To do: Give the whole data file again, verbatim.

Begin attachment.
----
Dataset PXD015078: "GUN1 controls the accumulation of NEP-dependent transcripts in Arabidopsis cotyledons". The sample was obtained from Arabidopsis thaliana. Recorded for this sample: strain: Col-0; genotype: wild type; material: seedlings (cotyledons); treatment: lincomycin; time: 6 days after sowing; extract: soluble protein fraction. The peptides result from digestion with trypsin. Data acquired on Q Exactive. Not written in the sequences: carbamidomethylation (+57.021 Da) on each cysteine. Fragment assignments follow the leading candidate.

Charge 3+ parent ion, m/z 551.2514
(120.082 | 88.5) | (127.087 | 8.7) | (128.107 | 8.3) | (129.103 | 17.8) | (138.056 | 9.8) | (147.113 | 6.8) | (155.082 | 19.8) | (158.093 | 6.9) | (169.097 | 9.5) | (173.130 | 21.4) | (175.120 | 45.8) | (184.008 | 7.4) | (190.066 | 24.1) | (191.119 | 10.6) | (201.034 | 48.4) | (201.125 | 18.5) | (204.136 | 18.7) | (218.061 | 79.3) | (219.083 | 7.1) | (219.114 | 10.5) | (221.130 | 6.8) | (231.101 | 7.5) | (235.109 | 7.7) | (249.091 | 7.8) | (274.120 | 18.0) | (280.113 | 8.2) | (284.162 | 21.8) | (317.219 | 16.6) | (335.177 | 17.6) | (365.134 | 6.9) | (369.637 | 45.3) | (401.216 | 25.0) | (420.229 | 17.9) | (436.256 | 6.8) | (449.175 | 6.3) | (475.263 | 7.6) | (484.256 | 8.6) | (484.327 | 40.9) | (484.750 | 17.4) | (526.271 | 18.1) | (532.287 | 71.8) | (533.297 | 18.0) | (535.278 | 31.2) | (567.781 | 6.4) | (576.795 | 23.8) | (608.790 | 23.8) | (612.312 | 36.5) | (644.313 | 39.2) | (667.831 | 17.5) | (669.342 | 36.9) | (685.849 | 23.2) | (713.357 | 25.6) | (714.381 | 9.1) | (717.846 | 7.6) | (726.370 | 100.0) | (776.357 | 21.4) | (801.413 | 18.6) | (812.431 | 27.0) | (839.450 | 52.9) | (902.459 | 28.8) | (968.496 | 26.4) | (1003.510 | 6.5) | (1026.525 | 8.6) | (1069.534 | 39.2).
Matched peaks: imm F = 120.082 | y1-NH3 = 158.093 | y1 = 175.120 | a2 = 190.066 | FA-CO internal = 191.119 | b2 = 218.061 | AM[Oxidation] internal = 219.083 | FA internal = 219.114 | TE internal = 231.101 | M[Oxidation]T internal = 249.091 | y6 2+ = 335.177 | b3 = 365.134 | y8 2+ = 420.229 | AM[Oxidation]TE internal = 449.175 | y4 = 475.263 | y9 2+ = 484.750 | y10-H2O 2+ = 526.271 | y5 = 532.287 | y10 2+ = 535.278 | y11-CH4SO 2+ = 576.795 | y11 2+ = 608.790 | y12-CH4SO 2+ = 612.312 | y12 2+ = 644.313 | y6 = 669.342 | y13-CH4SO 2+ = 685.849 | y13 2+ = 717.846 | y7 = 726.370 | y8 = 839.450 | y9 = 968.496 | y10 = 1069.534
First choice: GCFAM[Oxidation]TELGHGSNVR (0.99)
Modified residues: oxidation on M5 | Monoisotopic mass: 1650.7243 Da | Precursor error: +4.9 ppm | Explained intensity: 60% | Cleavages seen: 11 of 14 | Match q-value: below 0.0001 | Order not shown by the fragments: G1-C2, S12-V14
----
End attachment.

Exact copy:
Dataset PXD015078: "GUN1 controls the accumulation of NEP-dependent transcripts in Arabidopsis cotyledons". The sample was obtained from Arabidopsis thaliana. Recorded for this sample: strain: Col-0; genotype: wild type; material: seedlings (cotyledons); treatment: lincomycin; time: 6 days after sowing; extract: soluble protein fraction. The peptides result from digestion with trypsin. Data acquired on Q Exactive. Not written in the sequences: carbamidomethylation (+57.021 Da) on each cysteine. Fragment assignments follow the leading candidate.

Charge 3+ parent ion, m/z 551.2514
(120.082 | 88.5) | (127.087 | 8.7) | (128.107 | 8.3) | (129.103 | 17.8) | (138.056 | 9.8) | (147.113 | 6.8) | (155.082 | 19.8) | (158.093 | 6.9) | (169.097 | 9.5) | (173.130 | 21.4) | (175.120 | 45.8) | (184.008 | 7.4) | (190.066 | 24.1) | (191.119 | 10.6) | (201.034 | 48.4) | (201.125 | 18.5) | (204.136 | 18.7) | (218.061 | 79.3) | (219.083 | 7.1) | (219.114 | 10.5) | (221.130 | 6.8) | (231.101 | 7.5) | (235.109 | 7.7) | (249.091 | 7.8) | (274.120 | 18.0) | (280.113 | 8.2) | (284.162 | 21.8) | (317.219 | 16.6) | (335.177 | 17.6) | (365.134 | 6.9) | (369.637 | 45.3) | (401.216 | 25.0) | (420.229 | 17.9) | (436.256 | 6.8) | (449.175 | 6.3) | (475.263 | 7.6) | (484.256 | 8.6) | (484.327 | 40.9) | (484.750 | 17.4) | (526.271 | 18.1) | (532.287 | 71.8) | (533.297 | 18.0) | (535.278 | 31.2) | (567.781 | 6.4) | (576.795 | 23.8) | (608.790 | 23.8) | (612.312 | 36.5) | (644.313 | 39.2) | (667.831 | 17.5) | (669.342 | 36.9) | (685.849 | 23.2) | (713.357 | 25.6) | (714.381 | 9.1) | (717.846 | 7.6) | (726.370 | 100.0) | (776.357 | 21.4) | (801.413 | 18.6) | (812.431 | 27.0) | (839.450 | 52.9) | (902.459 | 28.8) | (968.496 | 26.4) | (1003.510 | 6.5) | (1026.525 | 8.6) | (1069.534 | 39.2).
Matched peaks: imm F = 120.082 | y1-NH3 = 158.093 | y1 = 175.120 | a2 = 190.066 | FA-CO internal = 191.119 | b2 = 218.061 | AM[Oxidation] internal = 219.083 | FA internal = 219.114 | TE internal = 231.101 | M[Oxidation]T internal = 249.091 | y6 2+ = 335.177 | b3 = 365.134 | y8 2+ = 420.229 | AM[Oxidation]TE internal = 449.175 | y4 = 475.263 | y9 2+ = 484.750 | y10-H2O 2+ = 526.271 | y5 = 532.287 | y10 2+ = 535.278 | y11-CH4SO 2+ = 576.795 | y11 2+ = 608.790 | y12-CH4SO 2+ = 612.312 | y12 2+ = 644.313 | y6 = 669.342 | y13-CH4SO 2+ = 685.849 | y13 2+ = 717.846 | y7 = 726.370 | y8 = 839.450 | y9 = 968.496 | y10 = 1069.534
First choice: GCFAM[Oxidation]TELGHGSNVR (0.99)
Modified residues: oxidation on M5 | Monoisotopic mass: 1650.7243 Da | Precursor error: +4.9 ppm | Explained intensity: 60% | Cleavages seen: 11 of 14 | Match q-value: below 0.0001 | Order not shown by the fragments: G1-C2, S12-V14